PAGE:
The United Kingdom is one of several other countries/kingdoms that practice monarchy. Other countries that constitutionalize this system of government include Belgium, Norway, Japan, Thailand, Saudi Arabia, Qatar, and more.
In this system of government, a hereditary monarch assumes the position of the country’s head of state. The current monarch of the United Kingdom is His Majesty, King Charles III, who ascended the throne on the 8th September 2022, following the death of his mother, Queen Elizabeth II. The heir apparent to the throne is Prince William of Wales.
The Role and Authority of the Monarch of the United Kingdom
The British monarch is a ceremonial position that embodies Britain’s unity and tradition. Little wonder, the image of the monarch appears on the pound (British currency) and in government buildings. The monarch, constitutionally referred to as the “Sovereign” is also acknowledged in the British national anthem, toasts, salutations and oaths of allegiance.
Although the monarch directly has little influence on today’s governance, the country cannot ignore the significance of this role. The non-partisan functions performed by the Sovereign are limited to duties such as bestowing honors and appointing the prime minister, as seen in Liz Truss appointment. Also, the Sovereign and other members of the royal family perform official, ceremonial, and diplomatic duties.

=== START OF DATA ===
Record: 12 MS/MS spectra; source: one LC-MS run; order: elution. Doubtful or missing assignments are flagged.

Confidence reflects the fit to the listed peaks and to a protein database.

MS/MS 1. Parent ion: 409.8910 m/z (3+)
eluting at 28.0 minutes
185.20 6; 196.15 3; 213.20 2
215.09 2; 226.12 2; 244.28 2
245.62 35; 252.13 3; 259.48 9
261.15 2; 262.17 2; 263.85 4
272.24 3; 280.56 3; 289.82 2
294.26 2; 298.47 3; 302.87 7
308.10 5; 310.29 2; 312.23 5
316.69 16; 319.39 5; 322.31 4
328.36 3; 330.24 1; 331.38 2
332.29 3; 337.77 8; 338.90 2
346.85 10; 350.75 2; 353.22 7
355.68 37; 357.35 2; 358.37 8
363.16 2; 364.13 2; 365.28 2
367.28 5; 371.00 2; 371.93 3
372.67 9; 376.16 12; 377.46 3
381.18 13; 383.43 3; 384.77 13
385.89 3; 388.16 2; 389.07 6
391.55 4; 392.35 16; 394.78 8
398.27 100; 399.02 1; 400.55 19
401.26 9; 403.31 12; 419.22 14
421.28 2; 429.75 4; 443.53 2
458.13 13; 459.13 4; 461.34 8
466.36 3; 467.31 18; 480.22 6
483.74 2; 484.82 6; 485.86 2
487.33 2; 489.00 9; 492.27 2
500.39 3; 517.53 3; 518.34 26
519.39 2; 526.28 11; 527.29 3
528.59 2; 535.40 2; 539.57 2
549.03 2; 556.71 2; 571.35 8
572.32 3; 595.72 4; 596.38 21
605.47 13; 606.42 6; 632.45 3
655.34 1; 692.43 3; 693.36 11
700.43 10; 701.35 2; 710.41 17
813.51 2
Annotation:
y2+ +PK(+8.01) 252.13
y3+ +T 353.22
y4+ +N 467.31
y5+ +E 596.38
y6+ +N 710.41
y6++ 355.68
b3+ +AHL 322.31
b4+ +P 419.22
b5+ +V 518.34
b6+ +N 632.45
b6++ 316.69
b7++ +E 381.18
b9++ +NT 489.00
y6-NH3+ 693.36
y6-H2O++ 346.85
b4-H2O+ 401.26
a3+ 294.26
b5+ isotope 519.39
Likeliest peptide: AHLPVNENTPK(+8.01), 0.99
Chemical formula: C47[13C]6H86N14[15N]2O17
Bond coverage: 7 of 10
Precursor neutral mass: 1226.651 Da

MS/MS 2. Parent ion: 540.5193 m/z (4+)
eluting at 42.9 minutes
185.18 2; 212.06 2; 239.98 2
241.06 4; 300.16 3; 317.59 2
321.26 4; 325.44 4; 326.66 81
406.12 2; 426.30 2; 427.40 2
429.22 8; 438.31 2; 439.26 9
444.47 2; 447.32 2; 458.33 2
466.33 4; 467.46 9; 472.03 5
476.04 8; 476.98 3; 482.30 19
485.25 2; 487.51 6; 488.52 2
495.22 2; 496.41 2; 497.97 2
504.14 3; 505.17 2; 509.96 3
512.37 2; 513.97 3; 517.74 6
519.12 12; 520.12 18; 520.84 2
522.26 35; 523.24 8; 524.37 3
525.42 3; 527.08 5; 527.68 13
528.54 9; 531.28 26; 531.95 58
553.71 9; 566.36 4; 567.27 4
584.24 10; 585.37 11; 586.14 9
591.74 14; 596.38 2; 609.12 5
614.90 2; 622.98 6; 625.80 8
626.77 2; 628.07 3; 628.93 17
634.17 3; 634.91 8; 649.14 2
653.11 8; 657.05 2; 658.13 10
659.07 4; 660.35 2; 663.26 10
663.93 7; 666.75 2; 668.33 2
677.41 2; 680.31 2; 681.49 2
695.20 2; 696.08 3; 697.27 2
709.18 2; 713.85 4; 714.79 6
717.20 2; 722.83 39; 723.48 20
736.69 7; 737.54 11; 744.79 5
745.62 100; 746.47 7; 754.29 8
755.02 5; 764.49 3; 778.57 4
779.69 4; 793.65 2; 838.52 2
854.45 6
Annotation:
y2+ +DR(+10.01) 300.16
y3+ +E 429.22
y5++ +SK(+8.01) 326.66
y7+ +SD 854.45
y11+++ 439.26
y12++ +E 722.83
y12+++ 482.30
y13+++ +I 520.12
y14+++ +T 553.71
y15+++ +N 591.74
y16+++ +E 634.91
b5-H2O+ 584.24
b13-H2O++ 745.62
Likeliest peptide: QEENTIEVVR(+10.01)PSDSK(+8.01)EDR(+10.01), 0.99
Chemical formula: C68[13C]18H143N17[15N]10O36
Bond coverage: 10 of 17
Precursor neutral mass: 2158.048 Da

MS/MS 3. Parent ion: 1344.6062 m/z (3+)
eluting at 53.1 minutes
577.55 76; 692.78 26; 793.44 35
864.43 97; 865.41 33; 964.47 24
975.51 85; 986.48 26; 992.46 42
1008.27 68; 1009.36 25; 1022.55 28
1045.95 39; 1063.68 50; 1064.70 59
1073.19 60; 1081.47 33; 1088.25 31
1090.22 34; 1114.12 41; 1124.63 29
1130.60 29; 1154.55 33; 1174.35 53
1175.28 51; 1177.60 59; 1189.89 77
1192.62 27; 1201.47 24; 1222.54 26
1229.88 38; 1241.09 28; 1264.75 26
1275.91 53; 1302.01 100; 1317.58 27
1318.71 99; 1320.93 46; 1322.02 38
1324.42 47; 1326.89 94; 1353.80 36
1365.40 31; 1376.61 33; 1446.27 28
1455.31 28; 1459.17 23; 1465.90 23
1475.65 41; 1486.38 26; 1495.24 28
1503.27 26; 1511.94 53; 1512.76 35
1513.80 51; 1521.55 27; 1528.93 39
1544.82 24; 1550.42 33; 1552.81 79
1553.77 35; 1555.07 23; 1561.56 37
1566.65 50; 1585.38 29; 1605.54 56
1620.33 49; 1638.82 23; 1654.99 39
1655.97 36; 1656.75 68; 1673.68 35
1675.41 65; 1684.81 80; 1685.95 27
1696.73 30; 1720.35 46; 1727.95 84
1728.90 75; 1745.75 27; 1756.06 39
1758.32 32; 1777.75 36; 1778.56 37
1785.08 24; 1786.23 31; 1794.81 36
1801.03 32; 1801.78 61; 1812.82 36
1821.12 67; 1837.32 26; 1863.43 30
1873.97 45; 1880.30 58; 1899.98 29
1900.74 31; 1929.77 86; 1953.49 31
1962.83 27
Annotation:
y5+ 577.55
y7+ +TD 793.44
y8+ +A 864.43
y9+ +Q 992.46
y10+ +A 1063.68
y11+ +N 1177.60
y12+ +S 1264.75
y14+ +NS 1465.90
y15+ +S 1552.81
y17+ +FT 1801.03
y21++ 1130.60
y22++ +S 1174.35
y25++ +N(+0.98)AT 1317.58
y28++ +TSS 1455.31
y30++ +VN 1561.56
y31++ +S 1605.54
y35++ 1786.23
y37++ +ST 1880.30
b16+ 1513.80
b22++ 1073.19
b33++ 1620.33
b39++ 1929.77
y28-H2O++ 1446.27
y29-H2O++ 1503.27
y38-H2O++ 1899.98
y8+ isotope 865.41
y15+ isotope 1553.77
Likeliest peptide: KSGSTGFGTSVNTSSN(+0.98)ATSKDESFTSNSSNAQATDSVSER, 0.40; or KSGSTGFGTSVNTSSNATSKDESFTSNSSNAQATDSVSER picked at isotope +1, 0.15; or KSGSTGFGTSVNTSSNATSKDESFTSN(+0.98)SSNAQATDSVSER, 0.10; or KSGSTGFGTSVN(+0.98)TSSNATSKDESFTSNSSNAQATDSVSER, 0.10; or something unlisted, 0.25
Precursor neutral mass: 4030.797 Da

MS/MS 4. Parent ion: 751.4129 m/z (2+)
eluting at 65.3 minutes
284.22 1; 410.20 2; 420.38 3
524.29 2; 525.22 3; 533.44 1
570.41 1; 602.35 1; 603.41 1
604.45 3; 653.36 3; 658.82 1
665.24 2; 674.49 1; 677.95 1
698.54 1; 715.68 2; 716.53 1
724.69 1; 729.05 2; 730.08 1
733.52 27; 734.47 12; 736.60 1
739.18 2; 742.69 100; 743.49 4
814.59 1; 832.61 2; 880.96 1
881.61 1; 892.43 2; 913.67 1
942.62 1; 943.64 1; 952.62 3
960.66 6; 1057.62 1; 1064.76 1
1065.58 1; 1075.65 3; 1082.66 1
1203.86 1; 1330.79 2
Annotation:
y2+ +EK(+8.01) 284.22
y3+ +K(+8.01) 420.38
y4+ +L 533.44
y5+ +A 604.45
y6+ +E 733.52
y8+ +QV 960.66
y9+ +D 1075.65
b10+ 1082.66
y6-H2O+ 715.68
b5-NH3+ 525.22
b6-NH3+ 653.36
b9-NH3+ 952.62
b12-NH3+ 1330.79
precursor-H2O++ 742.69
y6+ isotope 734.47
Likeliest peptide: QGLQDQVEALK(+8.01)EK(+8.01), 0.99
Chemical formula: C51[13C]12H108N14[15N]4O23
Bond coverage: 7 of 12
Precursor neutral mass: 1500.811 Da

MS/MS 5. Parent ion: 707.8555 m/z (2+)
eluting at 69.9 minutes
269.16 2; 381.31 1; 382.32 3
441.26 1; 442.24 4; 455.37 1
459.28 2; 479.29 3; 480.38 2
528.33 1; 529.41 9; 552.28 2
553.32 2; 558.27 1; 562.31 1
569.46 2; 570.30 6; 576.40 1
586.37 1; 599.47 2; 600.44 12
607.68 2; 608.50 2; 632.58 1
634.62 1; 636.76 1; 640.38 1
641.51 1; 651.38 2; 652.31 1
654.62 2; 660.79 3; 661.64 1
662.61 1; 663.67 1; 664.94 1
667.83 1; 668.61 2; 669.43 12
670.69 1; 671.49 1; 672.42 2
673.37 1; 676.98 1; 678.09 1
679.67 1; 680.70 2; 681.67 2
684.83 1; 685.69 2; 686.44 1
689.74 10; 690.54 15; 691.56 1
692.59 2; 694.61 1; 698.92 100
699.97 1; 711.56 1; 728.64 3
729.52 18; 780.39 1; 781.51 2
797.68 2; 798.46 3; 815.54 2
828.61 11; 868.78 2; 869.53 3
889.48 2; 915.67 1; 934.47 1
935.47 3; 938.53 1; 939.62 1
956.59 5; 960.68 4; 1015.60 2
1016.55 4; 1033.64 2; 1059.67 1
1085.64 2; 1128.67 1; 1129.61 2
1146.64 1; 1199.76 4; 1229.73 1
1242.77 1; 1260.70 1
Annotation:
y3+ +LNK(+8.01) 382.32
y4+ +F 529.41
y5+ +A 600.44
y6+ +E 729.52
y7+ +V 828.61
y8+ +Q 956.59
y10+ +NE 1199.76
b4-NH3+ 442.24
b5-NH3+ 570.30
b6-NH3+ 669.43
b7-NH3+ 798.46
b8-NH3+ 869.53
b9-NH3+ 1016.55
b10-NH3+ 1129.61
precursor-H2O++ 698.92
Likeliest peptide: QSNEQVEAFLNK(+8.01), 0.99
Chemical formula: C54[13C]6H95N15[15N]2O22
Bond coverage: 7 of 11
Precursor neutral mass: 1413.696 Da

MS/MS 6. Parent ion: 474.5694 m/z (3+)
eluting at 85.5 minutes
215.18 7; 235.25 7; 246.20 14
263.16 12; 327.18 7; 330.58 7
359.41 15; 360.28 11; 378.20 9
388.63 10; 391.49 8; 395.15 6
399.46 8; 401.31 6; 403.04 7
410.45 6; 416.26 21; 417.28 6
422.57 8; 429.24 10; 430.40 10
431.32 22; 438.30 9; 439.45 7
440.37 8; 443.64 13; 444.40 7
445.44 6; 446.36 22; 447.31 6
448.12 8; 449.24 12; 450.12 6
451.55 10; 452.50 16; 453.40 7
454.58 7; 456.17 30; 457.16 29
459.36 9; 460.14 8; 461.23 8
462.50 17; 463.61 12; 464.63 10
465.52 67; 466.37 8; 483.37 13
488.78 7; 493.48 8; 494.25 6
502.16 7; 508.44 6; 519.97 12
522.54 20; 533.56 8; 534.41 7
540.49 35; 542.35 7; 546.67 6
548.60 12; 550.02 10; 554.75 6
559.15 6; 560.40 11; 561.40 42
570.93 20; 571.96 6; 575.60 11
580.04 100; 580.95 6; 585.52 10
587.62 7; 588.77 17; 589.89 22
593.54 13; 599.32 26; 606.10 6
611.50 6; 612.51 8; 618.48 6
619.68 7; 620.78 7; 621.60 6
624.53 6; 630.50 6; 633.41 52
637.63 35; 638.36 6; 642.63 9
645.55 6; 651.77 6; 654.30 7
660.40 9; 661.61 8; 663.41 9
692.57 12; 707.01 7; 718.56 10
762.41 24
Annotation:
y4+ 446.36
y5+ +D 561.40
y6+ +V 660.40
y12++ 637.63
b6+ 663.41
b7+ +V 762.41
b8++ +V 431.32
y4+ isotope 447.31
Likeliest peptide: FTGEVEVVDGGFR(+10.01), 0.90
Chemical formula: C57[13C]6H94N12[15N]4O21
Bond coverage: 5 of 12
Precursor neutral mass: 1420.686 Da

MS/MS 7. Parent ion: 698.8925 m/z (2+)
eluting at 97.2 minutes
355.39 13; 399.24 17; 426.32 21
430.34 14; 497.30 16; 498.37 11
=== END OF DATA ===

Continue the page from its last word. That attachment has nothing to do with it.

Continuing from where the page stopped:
- The formal powers of the Sovereign are nearly all delegated, either by statute or by convention, to ministers, appointed officers of the Crown and other public bodies.
- Furthermore, The King-in-Parliament, with the consent of the House of Lords and the House of Commons, performs legislative duties.
- Executive power lies within the reach of the British government, including the prime minister and her cabinet. They have control of the Armed Forces of the Crown, the Civil Service, and Crown Servants, although the monarch is the Head of the British Armed Forces. The monarch therefore receives certain foreign intelligence reports before the prime minister.
- The different judiciaries of the United Kingdom possess judicial power by constitution and statute and are independent of the Government.
- Also, the Church of England, of which the sovereign is the formal head, has its own legislative, judicial, and executive structures.
- Public bodies such as an Order-in-Council, Royal Commission or otherwise, are independent of the government and possess legal power.
The monarch acts within the bounds of convention and precedent, exercising its royal prerogatives solely on the advice of the prime minister and her cabinet. Thus, the monarch and the prime minister hold a weekly confidential meeting. Although the monarch can express his or her concerns over a matter, ultimately, the decision lies with the prime minister and his or her cabinet.
In general, royal prerogative includes the authority to “appoint and dismiss ministers, regulate the civil service, issue passports, declare war, make peace, direct the actions of the military, and negotiate and ratify treaties, alliances, and international agreements.”
Also, before the legislative Houses can pass a bill into law, the monarch must give a royal assent as a sign of his or her approval.